Craig EVANS, Plaintiff and Appellant, v. The CITY OF ANAHEIM, et al., Defendants and Respondents.
Plaintiff appeals from the grant of summary judgment in favor of three of several defendants in this personal injury suit.1 Defendants moved for summary judgment on the ground that the action was barred as to them by Code of Civil Procedure section 337.15,2 a ten-year statute of limitations.
In this case of first impression in this district, we conclude that section 337.15 does not apply to personal injury actions, and will therefore reverse.
In his complaint, plaintiff alleged that he sustained bodily injuries during a fall through a plate glass door at the Anaheim Convention Center (the Center). Among other things, plaintiff alleged that the door and the door opening mechanism were defective. The three defendants involved in this appeal (defendants) are the successors in interest and the former principal of the architect, and the general contractor for the construction of the Center.
The parties agree that construction of the Center was substantially completed more than ten years before plaintiff filed his complaint. Defendants therefore moved for summary judgment on the sole ground that the lawsuit was barred by section 337.15, which provides, in pertinent part: “(a) No action may be brought to recover damages from any person, or the surety of a person, who develops real property or performs or furnishes the design, specifications, surveying, planning, supervision, testing, or observation of construction or construction of an improvement to real property more than 10 years after the substantial completion of the development or improvement for any of the following: [¶] (1) Any latent deficiency in the design, specification, surveying, planning, supervision, or observation of construction or construction of an improvement to, or survey of, real property. [¶] (2) Injury to property, real or personal, arising out of any such latent deficiency. [¶] (b) As used in this section, ‘latent deficiency’ means a deficiency which is not apparent by reasonable inspection․ [¶¶] (d) Nothing in this section shall be construed as extending the period prescribed by the laws of this state for bringing any action. [¶] (e) The limitation prescribed by this section shall not be asserted by way of defense by any person in actual possession or the control, as owner, tenant or otherwise, of such an improvement, at the time any deficiency in such improvement constitutes the proximate cause for which it is proposed to bring an action.”
Defendants' motion was granted, and plaintiff appealed, arguing that section 337.15 does not bar a suit for personal injuries, and, by granting defendants' motion, that the court deprived plaintiff of a remedy without due process of law.
We now consider whether section 337.15 bars a personal injury action for damages brought against those involved in the design and construction of an improvement to real property more than ten years after the substantial completion of the improvement.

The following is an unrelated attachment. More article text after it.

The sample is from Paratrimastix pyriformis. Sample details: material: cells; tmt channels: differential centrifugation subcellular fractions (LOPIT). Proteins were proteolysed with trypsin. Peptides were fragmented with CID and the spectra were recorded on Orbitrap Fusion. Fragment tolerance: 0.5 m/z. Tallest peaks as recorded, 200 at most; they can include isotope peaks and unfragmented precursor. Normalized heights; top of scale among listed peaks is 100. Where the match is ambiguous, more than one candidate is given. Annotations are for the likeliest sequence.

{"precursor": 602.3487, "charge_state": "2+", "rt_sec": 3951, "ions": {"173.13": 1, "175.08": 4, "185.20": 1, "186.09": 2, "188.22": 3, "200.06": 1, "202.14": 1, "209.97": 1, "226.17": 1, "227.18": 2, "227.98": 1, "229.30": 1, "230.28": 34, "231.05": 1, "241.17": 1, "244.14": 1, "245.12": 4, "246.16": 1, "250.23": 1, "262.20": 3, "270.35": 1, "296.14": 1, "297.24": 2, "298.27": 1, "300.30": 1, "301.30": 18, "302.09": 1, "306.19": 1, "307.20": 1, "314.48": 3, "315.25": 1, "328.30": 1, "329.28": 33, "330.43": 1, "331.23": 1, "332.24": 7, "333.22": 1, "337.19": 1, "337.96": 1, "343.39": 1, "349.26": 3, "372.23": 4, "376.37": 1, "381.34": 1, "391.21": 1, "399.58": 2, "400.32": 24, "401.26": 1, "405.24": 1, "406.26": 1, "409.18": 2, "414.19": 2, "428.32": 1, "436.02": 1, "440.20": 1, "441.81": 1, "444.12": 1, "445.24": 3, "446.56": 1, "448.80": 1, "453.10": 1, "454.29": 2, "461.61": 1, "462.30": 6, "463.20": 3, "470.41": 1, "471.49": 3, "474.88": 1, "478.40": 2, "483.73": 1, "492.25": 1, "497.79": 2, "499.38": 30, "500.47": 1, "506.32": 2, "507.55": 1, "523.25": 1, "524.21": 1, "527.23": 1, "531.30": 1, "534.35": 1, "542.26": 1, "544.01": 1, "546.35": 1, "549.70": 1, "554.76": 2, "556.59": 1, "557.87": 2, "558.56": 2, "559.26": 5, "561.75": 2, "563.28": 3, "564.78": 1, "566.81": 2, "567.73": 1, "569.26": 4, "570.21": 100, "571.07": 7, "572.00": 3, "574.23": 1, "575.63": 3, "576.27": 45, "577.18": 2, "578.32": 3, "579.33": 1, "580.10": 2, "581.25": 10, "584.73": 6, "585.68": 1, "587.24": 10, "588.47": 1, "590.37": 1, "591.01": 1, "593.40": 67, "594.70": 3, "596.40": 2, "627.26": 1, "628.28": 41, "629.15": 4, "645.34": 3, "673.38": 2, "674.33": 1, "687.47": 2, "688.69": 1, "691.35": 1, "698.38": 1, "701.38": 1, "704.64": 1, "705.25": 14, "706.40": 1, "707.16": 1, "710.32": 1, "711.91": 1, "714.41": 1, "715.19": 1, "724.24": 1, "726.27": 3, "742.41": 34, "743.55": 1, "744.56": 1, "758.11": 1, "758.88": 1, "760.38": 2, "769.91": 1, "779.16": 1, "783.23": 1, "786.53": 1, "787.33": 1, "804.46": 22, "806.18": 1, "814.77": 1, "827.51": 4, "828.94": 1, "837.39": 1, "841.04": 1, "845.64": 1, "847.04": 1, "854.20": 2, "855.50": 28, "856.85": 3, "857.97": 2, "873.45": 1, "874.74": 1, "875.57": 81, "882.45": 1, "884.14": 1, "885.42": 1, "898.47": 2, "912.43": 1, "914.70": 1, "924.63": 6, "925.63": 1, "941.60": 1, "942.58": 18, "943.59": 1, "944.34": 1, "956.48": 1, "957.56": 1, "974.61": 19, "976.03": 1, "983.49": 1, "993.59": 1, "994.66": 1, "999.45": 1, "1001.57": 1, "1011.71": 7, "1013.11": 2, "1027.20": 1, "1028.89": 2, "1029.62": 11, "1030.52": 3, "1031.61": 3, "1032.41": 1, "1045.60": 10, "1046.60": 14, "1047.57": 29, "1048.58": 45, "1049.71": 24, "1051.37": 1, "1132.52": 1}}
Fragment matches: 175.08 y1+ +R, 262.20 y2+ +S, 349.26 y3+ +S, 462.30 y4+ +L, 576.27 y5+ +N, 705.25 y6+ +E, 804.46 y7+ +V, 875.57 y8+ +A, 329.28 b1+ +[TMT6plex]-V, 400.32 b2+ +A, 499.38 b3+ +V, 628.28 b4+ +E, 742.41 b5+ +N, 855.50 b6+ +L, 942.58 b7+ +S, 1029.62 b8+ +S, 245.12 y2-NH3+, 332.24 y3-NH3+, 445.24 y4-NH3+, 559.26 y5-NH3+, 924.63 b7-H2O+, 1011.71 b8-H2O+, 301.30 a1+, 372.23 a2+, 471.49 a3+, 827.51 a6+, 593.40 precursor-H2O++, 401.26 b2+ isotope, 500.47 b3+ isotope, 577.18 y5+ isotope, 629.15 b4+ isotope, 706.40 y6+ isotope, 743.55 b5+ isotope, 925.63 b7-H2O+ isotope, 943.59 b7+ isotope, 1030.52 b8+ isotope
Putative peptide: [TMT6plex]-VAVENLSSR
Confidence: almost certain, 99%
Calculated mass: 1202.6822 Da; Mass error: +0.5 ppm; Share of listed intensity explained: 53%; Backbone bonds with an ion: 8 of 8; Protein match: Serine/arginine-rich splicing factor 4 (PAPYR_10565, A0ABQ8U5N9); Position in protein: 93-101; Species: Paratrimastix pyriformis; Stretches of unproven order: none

In construing a statute “[w]e begin with the fundamental rule that a court ‘should ascertain the intent of the Legislature so as to effectuate the purpose of the law.’ [Citation.] In determining such intent ‘[t]he court turns first to the words themselves for the answer.’ [Citation.] We are required to give effect to statutes ‘according to the usual, ordinary import of the language employed in framing them.’ [Citations.] ‘If possible, significance should be given to every word, phrase, sentence and part of an act in persuance of the legislative purpose.’ [Citation.] ‘[A] construction making some words surplusage is to be avoided.’ [Citation.] ‘When used in a statute [words] must be construed in context, keeping in mind the nature and obvious purpose of the statute where they appear.’ [Citations.] Moreover, the various parts of a statutory enactment must be harmonized by considering the particular clause or section in the context of the statutory framework as a whole. [Citations.]” (Moyer v. Workmen's Compensation Appeals Bd., 10 Cal.3d 222, 230–231, 110 Cal.Rptr. 144, 514 P.2d 1224.)
Defendants point out that subdivision (a) of the statute begins with the broad language, “No action may be brought․” Subdivision (a) is broad enough, goes the argument, to include an action for personal injuries. However, if subdivision (a) were interpreted to be all-inclusive, subdivisions (a)(1) and (a)(2), which specify two types of suits which are barred by the statute, would be rendered superfluous. We also believe that defendants' construction of subdivision (a) ignores its form. Reducing the section to its simplest form, subdivision (a) states, “No action may be brought ․ for any of the following: (1) Any latent deficiency․ (2) Injury to property․” We believe the statute, on its face, imposes a limitations period only in the two areas of action enumerated in subdivisions (a)(1) and (a)(2). Personal injury actions are not mentioned in the statute.